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Gold price holds 2-month high ahead of Fed announcement

Waiting on the Fed’s next move. Stock image.

Gold prices retreated but still held near a two-month high on Wednesday, as investors await the outcome of a US Federal Reserve meeting that may offer more clues on the outlook for monetary policy tightening.

Spot gold declined 0.8% to $1,833.15/oz by noon EDT, its highest since mid-November. US gold futures fell 1.0%, trading at $1,832.70/oz in New York.

[Click here for an interactive chart of gold prices]

Later in the day, Fed chair Jerome Powell and his fellow policymakers are expected to signal their first interest-rate hike since 2018, setting the stage for a March move to cool inflation.

The Federal Open Market Committee is all but certain to hold its benchmark rate near zero after the two-day meeting ending Wednesday, while sticking to a plan to end its bond-buying program in March.

Bullion has risen more than 4% since the end of November amid headwinds in equity markets as investors hone in on the possibility of an error by the Fed. The risk of a Russian invasion of Ukraine and a cut in the International Monetary Fund’s world economic growth forecast for this year are also aiding the safe haven asset.

“Gold is simply becoming a Fed policy mistake hedge,” Nicky Shiels, head of metals strategy at MKS PAMP SA, wrote in a Bloomberg note. “An accelerated Fed tapering will cause financial conditions to tighten further and gold to outperform equities, to a point.”

Gold is acting like a “flight to safety trade” in a wait-and-watch scenario until after the Fed announcement, Bob Haberkorn, senior market strategist at RJO Futures, said in a Reuters report earlier.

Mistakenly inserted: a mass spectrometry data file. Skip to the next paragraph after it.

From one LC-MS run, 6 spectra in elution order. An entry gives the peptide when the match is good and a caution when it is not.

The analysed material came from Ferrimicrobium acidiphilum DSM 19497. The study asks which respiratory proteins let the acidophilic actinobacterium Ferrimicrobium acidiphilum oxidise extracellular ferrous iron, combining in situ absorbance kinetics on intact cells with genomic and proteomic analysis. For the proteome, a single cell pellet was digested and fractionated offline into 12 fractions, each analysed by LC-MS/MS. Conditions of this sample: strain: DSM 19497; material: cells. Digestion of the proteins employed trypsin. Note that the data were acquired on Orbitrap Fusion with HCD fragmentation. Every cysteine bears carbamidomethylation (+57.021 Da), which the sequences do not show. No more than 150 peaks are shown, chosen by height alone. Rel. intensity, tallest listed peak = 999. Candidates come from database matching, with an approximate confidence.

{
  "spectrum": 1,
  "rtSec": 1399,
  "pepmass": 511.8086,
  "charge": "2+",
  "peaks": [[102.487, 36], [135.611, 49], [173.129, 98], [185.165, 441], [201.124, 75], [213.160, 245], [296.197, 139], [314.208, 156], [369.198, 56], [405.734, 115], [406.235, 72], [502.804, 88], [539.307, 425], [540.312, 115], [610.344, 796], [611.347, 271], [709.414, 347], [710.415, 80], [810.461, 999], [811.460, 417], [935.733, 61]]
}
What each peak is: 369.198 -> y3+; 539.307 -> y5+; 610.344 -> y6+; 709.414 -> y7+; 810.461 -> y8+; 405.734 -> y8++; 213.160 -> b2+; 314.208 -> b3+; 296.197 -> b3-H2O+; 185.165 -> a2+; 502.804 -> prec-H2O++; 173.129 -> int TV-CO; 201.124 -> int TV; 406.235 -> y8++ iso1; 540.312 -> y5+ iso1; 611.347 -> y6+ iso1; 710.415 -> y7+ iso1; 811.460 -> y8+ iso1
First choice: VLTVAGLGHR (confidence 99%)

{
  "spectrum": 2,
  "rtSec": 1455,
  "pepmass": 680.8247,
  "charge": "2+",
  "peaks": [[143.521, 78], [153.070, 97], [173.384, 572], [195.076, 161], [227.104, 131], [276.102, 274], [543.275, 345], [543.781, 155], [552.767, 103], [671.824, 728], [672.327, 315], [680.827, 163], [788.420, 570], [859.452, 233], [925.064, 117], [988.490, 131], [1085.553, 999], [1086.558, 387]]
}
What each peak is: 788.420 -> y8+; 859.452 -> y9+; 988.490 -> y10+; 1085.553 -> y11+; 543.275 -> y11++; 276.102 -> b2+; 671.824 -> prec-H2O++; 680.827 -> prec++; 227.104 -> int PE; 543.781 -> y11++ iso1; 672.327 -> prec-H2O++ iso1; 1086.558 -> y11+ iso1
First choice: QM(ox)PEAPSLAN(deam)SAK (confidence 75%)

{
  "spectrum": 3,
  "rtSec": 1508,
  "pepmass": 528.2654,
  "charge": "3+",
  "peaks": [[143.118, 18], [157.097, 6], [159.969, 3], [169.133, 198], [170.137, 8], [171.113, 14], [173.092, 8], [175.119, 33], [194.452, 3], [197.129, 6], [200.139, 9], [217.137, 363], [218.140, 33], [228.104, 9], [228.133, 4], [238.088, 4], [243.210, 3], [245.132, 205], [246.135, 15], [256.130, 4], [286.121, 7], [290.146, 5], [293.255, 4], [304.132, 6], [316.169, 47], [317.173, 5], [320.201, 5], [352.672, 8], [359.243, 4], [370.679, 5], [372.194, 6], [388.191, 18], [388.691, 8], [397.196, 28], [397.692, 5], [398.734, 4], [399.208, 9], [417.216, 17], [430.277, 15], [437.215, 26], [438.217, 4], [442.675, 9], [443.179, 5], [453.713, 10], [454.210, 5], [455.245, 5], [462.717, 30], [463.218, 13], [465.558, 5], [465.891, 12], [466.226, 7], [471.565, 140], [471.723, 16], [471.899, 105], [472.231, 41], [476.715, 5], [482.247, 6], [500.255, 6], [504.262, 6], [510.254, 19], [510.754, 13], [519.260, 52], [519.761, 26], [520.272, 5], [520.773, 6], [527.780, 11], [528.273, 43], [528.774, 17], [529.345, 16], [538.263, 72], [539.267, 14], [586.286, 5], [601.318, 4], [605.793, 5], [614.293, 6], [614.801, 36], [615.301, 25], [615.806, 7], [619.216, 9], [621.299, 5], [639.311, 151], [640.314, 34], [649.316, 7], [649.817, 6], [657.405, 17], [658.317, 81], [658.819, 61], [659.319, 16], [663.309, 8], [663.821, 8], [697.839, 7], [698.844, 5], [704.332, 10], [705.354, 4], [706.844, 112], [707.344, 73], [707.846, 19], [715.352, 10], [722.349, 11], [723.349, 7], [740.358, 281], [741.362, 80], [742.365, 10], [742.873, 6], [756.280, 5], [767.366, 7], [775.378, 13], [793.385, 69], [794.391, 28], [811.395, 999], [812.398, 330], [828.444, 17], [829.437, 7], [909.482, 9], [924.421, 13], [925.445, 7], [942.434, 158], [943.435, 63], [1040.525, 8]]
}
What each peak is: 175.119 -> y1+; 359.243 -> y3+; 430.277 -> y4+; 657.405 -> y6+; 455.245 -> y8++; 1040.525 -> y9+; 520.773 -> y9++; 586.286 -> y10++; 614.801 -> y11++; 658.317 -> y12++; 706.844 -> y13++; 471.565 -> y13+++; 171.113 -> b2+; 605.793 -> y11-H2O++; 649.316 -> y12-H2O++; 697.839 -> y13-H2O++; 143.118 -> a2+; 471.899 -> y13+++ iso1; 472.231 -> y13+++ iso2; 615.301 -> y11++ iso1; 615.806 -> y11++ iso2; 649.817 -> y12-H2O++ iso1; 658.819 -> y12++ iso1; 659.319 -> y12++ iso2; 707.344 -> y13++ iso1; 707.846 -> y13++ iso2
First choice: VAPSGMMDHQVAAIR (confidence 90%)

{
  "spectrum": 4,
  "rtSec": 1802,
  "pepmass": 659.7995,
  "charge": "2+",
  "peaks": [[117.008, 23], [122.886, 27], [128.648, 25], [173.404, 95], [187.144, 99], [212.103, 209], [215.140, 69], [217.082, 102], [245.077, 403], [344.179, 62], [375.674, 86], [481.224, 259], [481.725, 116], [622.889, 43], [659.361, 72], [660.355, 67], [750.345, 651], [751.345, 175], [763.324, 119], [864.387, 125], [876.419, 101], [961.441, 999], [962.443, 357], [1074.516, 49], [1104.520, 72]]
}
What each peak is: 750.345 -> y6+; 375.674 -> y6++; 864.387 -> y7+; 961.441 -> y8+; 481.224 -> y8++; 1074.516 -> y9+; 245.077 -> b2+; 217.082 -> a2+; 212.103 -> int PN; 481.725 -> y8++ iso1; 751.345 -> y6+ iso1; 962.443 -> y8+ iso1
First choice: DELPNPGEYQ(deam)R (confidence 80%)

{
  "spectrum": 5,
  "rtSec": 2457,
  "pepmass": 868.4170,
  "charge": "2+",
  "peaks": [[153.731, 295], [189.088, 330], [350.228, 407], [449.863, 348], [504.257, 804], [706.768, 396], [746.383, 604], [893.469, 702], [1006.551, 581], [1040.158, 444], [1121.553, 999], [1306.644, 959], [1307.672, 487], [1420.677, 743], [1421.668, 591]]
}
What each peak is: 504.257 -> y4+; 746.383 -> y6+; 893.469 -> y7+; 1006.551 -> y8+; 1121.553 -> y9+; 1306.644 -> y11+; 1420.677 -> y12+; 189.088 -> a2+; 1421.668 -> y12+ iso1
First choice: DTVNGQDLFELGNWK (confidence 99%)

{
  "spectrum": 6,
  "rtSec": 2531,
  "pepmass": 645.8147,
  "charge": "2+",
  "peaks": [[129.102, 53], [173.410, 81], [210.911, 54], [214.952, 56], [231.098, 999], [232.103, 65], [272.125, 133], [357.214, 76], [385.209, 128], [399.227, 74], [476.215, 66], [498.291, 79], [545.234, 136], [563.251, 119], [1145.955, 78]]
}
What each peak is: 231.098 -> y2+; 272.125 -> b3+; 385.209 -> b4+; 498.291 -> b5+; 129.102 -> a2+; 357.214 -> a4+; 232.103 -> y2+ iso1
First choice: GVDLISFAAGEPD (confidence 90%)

Investors now await cues on how aggressive the Fed would be for the rest of the year and if it would signal more hikes to tackle inflation, Haberkorn added.

“Despite the Fed likely set to announce the start of a US rate hike cycle this week, gold keeps holding up well. Support for the yellow metal comes from high inflation and elevated market volatility,” UBS analyst Giovanni Staunovo wrote in the same report.

“Unless the Fed surprises with an even more hawkish statement, gold (could) stay supported,” said Staunovo, adding that historically, gold outperforms equities when market volatility increases.

Recently, there has been an increase in gold demand from investors. Exchange-traded funds have added more than 5 tonnes of bullion so far this week, building on the 33 tonnes taken in the week before, Bloomberg data suggests.

(With files from Bloomberg and Reuters)